“The Word of the Lord.”
“Thanks be to God!”
After the First and Second Readings at Mass, we have this familiar statement and response from the congregation. As the Diocese of Peoria’s A Study of the Mass teaches, “At the end of the reading, the lector announces, ‘the Word of the Lord,’ which is a testament of our faith in the inspired Word of God in Sacred Scripture. We readily show our gratitude and respond, ‘Thanks be to God!’ We are thankful that God has revealed himself to us and that He continues to speak to us” (p. 7).
Far more than just being “standard operating procedure,” these little dialogues are really powerful affirmations of what is happening during the Liturgy of the Word. While the lector proclaims God’s Word, we listen to what God wants to teach us that particular day. Even if we are generally attentive to the readings, we can easily get distracted. Perhaps we notice someone sitting nearby and think of a question we wanted to ask him or her. Sometimes, a word in the reading reminds us of another thought. Maybe our stomach growls and we start thinking about what our next meal might be. In any event, at the end of the reading, the lector helps to get us back on track if we’ve wandered astray. The lector says, “The Word of the Lord,” as if to say, “In case you forgot or didn’t notice, the Lord God of heaven and earth was just speaking to you.” It really is amazing to stop and think about: God is speaking to us, his people, through the readings at Mass!
Our response, “Thanks be to God,” acknowledges that God is truly speaking to his people through the Bible reading we just heard and that we recognize we are blessed to hear those words! Being in the habit of turning to God in thankfulness can be so helpful in our daily living as well. In the midst of our lives, we easily get our hearts turned inward, such as when we are thinking about what makes us happy or what we would enjoy for dinner. In more serious situations, when we fall into sin, we are turned inward in a way that keeps our vision away from God and others. When this happens, we can find ourselves falling into selfishness and self-seeking behavior. We can also miss opportunities for charity because we do not recognize the good in the people around us.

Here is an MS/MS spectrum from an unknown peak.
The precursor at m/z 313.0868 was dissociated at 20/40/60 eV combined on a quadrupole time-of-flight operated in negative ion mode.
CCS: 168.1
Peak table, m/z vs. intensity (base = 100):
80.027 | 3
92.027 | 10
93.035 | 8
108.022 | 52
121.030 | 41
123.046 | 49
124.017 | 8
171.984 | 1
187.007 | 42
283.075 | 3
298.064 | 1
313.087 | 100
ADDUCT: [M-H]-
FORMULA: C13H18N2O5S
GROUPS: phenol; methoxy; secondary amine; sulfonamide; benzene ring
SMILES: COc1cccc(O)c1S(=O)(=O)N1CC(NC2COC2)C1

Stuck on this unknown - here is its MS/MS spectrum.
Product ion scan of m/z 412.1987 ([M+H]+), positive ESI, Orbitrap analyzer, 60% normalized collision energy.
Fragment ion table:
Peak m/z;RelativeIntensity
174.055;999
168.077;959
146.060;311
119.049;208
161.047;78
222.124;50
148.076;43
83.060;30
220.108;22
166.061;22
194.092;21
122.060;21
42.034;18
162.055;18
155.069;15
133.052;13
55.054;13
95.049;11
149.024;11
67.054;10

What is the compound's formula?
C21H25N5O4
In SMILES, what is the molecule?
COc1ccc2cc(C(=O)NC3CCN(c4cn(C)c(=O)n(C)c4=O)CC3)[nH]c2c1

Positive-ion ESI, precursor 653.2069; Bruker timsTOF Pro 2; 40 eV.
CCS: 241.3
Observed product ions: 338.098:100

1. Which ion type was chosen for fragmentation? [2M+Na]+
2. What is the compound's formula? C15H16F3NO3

In these latter situations, the grace of the sacraments helps strengthen us. Thankfulness is also a great remedy that helps turn our hearts as we recognize blessings that have come from God and others. Being thankful can give us a reset and help us once again to see and appreciate the gifts God has given us and the good that we can see in one another. We glimpse the wisdom behind our response to the readings at Mass. Being in the habit of regularly thanking God helps keep our hearts healthy and on track.
Not only does this dialogue help us acknowledge God and thank him for the Scriptures, but it can also help us stay in tune with what we are doing at Mass. As you may know, the word Eucharist itself means “thanksgiving.” In the Mass, we join with Christ in the perfect sacrifice of praise to God the Father. As God’s people, we are also joined together in thankful praise, recognizing the love of Christ and our invitation to share in that love. Very fittingly, after the Second Reading and response, we will praise God together in preparation for the Gospel as we sing the Alleluia!
1. Reflect on a few Scripture passages which proclaim, “Thanks be to God” (e.g., Romans 7:25, 1 Corinthians 15:57, 2 Corinthians 9:15). Compare St. Paul’s cause for thanksgiving with your own reasons for gratitude. Consider adding “Thanks be to God” to your public ways of expressing joy and gratitude in daily life.
2. Psalms 105, 106, 107, 118, and 136 (among others) all begin by inviting us to “Give thanks to the Lord.” Try beginning your next time of prayer with thanksgiving.